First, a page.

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Syria's war: Use of chemical gas to be investigated

Probe announcement by chemical-weapons watchdog comes as bombing kills at least 29 people in Tadif and al-Sukkari.


The world's chemical weapons watchdog will investigate the suspected use of chlorine gas in an opposition area of the Syrian city of Aleppo, calling reports of the latest gas attack disturbing.

The Security Council is also due to discuss a report by the United Nations and the watchdog group, the Organisation for the Prohibition of Chemical Weapons (OPCW), that blames Syrian government forces for previous toxic gas attacks.

A video obtained by media showed what activists say was the aftermath of an attack that caused at least one death and dozens of cases of suffocation.

Local activists and medical sources said the Syrian government used a helicopter to drop two barrel bombs loaded with gas on residents.

"We are disturbed by the recent allegations of the use of toxic chemicals in Aleppo," Ahmet Uzumcu, the OPCW director-general, said in Seoul where he was attending a security forum.

"Such allegations are taken very seriously by the OPCW. The use of chemical weapons by anyone, anywhere and under any circumstances is unacceptable."

The group will use all available means to investigate the allegations of toxic gas use in the attack and submit the findings to members states of the Chemical Weapons Convention, said.

Nine gas attacks

A year-long UN and OPCW inquiry into Syria, unanimously authorised by the 15-member Security Council, focused on nine gas attacks in seven areas and determined that Syrian government troops were responsible for two of them, in 2014 and 2015.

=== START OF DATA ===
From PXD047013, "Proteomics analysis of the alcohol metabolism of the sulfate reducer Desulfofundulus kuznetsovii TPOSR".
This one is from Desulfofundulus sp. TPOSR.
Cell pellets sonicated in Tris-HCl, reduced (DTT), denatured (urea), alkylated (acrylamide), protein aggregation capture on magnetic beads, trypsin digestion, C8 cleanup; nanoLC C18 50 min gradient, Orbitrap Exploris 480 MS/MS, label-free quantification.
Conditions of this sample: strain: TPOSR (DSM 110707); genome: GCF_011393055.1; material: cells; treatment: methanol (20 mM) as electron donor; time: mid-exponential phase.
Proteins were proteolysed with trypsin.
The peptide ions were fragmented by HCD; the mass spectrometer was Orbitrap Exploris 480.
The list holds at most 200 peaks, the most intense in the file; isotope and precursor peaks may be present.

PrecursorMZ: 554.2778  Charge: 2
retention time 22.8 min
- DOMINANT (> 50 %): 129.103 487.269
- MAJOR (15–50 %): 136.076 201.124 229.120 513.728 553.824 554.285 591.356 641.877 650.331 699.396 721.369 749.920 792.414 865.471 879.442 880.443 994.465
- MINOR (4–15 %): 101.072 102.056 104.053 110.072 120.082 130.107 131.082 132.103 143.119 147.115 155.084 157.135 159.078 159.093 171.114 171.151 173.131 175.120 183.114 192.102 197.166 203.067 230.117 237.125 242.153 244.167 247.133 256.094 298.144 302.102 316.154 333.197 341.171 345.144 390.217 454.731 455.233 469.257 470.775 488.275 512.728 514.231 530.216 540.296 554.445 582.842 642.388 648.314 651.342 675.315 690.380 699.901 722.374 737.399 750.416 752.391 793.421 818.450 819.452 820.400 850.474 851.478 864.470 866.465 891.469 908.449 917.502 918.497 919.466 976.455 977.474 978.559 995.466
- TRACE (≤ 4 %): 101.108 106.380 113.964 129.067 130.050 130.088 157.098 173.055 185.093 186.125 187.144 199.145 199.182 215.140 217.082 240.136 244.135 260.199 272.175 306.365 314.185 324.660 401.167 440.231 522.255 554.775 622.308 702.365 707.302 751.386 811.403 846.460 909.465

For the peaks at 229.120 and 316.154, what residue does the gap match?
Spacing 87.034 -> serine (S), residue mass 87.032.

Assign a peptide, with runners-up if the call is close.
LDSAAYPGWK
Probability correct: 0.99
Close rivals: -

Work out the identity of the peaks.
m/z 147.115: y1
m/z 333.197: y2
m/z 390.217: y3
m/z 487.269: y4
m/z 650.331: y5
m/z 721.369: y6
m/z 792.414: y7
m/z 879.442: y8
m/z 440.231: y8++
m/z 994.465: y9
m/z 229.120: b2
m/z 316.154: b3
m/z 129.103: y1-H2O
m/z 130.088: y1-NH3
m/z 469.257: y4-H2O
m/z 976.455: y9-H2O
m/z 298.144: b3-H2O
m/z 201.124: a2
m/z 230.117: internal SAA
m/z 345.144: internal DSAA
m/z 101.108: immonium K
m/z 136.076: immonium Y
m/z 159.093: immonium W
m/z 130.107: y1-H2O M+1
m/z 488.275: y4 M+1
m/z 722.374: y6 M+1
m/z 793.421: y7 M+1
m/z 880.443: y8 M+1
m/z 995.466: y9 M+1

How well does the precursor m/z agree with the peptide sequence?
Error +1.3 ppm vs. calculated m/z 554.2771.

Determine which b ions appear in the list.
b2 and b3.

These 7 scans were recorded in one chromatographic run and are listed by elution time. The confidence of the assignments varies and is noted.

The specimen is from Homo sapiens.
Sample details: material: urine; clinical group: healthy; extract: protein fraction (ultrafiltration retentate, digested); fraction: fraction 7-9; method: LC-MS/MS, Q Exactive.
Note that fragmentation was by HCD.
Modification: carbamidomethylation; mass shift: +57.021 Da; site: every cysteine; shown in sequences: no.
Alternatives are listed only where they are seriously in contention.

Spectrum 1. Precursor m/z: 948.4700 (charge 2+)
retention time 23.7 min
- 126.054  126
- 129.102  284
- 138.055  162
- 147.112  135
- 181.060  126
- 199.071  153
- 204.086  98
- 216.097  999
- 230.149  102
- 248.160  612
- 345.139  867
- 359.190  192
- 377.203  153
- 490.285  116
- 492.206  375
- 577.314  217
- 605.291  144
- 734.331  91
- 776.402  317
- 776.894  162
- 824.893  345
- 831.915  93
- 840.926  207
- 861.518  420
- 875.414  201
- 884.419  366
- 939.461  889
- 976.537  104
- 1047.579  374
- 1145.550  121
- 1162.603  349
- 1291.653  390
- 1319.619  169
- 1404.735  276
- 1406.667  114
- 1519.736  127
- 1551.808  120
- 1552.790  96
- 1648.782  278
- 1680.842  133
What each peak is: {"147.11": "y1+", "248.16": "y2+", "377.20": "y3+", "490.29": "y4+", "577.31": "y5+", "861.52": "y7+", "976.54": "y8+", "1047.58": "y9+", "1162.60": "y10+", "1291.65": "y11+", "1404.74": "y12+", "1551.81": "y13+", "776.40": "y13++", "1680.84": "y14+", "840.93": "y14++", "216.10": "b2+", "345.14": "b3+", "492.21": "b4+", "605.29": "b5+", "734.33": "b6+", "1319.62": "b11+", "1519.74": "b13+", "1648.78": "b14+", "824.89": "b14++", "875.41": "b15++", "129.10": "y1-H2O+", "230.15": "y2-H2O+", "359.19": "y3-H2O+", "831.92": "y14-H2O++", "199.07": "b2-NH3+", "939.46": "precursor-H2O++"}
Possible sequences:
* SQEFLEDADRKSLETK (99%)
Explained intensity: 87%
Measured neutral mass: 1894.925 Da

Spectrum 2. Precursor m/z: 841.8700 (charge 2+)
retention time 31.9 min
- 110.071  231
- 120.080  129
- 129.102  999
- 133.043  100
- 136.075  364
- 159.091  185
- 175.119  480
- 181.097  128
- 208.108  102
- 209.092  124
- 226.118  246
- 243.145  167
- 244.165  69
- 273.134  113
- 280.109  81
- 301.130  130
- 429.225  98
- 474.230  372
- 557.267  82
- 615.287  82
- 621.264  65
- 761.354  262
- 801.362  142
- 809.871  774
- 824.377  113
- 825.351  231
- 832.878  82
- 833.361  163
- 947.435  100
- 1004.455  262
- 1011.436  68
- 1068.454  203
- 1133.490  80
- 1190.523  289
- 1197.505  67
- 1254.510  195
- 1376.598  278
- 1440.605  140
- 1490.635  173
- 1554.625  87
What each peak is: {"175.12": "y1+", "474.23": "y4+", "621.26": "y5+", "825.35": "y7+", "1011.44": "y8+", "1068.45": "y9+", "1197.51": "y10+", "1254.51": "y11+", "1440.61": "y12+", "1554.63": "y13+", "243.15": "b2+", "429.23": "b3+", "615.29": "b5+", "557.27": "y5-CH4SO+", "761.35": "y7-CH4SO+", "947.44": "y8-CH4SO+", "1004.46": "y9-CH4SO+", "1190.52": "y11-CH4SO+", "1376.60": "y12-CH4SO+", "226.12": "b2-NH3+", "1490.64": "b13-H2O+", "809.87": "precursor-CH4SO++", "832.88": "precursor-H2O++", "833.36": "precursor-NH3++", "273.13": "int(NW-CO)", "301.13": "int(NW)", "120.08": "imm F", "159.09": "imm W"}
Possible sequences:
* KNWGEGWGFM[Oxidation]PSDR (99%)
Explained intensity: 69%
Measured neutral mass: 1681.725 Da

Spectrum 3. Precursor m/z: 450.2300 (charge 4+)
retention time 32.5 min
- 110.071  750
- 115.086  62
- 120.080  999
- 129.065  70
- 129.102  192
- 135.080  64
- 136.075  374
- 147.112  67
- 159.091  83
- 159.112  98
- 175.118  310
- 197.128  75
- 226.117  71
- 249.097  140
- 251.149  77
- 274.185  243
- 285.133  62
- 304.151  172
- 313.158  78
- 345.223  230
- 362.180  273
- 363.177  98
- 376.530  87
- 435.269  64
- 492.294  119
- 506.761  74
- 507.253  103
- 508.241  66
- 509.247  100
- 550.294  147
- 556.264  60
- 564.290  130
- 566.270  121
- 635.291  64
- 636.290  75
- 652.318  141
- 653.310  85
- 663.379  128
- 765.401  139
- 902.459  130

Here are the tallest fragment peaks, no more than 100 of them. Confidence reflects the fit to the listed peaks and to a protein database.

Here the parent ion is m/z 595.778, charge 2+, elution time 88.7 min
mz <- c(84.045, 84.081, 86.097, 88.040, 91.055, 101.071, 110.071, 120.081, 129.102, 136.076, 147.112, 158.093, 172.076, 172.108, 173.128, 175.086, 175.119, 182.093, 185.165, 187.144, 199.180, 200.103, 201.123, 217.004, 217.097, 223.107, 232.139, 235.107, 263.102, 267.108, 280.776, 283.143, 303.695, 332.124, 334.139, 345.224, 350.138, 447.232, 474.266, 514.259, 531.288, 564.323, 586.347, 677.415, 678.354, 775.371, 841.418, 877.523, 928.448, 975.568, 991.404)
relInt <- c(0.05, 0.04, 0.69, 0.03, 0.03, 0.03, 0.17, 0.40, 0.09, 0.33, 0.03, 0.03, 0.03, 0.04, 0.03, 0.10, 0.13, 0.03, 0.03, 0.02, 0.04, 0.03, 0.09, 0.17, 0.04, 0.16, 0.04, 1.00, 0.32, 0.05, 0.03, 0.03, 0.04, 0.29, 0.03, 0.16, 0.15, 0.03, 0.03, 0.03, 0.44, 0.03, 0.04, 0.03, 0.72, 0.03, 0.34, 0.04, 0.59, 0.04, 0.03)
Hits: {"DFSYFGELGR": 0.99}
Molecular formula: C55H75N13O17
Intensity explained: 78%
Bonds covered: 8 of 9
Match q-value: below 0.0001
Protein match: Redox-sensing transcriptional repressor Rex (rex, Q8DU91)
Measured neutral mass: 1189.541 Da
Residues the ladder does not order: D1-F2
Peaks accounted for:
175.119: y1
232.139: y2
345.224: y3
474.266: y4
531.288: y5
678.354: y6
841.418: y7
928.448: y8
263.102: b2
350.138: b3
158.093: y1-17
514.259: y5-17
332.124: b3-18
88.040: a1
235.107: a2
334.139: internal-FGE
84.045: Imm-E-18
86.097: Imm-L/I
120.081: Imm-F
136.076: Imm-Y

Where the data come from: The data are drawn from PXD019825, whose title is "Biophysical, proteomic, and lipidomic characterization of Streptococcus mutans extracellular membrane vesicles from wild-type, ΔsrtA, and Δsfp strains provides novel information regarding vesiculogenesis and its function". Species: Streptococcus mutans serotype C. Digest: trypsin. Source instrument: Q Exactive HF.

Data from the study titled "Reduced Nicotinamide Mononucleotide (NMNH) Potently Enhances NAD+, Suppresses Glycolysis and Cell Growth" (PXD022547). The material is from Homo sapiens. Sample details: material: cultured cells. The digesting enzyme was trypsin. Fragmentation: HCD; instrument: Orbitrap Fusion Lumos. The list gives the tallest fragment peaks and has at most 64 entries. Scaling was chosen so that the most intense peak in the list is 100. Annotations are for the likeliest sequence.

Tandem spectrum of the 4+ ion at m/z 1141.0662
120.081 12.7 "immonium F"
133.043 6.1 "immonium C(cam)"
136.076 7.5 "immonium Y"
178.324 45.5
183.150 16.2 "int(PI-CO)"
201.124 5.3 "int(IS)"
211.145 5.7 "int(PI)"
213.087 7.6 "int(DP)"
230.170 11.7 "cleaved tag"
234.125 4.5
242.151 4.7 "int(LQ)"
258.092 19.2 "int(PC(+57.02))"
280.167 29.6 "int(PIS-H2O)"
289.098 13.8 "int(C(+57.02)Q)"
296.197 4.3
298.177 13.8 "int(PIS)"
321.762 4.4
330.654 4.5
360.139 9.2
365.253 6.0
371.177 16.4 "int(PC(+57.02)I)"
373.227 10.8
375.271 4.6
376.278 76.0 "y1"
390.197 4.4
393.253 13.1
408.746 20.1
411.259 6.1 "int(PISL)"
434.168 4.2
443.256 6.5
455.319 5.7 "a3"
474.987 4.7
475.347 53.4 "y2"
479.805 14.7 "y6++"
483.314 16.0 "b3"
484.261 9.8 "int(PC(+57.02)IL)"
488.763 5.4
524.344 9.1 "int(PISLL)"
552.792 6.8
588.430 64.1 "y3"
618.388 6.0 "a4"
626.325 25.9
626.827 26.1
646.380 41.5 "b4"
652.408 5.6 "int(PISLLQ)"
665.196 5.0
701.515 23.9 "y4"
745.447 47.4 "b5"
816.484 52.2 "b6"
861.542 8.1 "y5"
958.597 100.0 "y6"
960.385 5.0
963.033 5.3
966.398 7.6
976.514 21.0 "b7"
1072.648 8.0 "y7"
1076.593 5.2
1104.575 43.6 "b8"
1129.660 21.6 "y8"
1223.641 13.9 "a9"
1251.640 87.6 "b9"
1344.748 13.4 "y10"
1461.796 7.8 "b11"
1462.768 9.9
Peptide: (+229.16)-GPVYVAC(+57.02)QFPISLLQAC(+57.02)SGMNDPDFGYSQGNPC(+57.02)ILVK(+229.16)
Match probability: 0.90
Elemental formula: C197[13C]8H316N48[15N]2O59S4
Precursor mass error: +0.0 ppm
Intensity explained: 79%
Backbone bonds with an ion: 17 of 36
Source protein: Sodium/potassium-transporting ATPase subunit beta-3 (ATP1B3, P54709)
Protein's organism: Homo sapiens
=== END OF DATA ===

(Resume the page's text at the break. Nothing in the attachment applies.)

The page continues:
The inquiry also found that the Islamic State of Iraq and the Levant (ISIL) group has used sulphur mustard gas.

The Syrian government has denied previous accusations that it used chemical weapons during the five-year-old civil war.

Meanwhile, in a fresh wave of attacks, at least 29 people have been killed by bombings in Tadif and al-Sukkari, according to the independent monitoring group the Syrian Observatory for Human Rights.


Syria's main opposition bloc has put forward a plan for a political transition and a ceasefire to end the civil war in the country.

On Wednesday, the High Negotiations Committee (HNC) said the proposed process would start with six months of negotiations aimed at setting up a transitional administration made up of figures from the opposition, the government and civil society.

President Bashar al-Assad would be required to leave office at the end of those six months, the HNC, which represents Syria's political and armed opposition factions, said at the meeting in London attended by foreign ministers from around the world.

The transitional body would then run the country for 18 months, after which there would be elections.

Riyad Hijab, the chief HNC negotiator, who defected from the government in 2012 after being appointed prime minister, said the bloc would reject any agreement struck by Russia and the United States if it significantly differed from the HNC's terms. 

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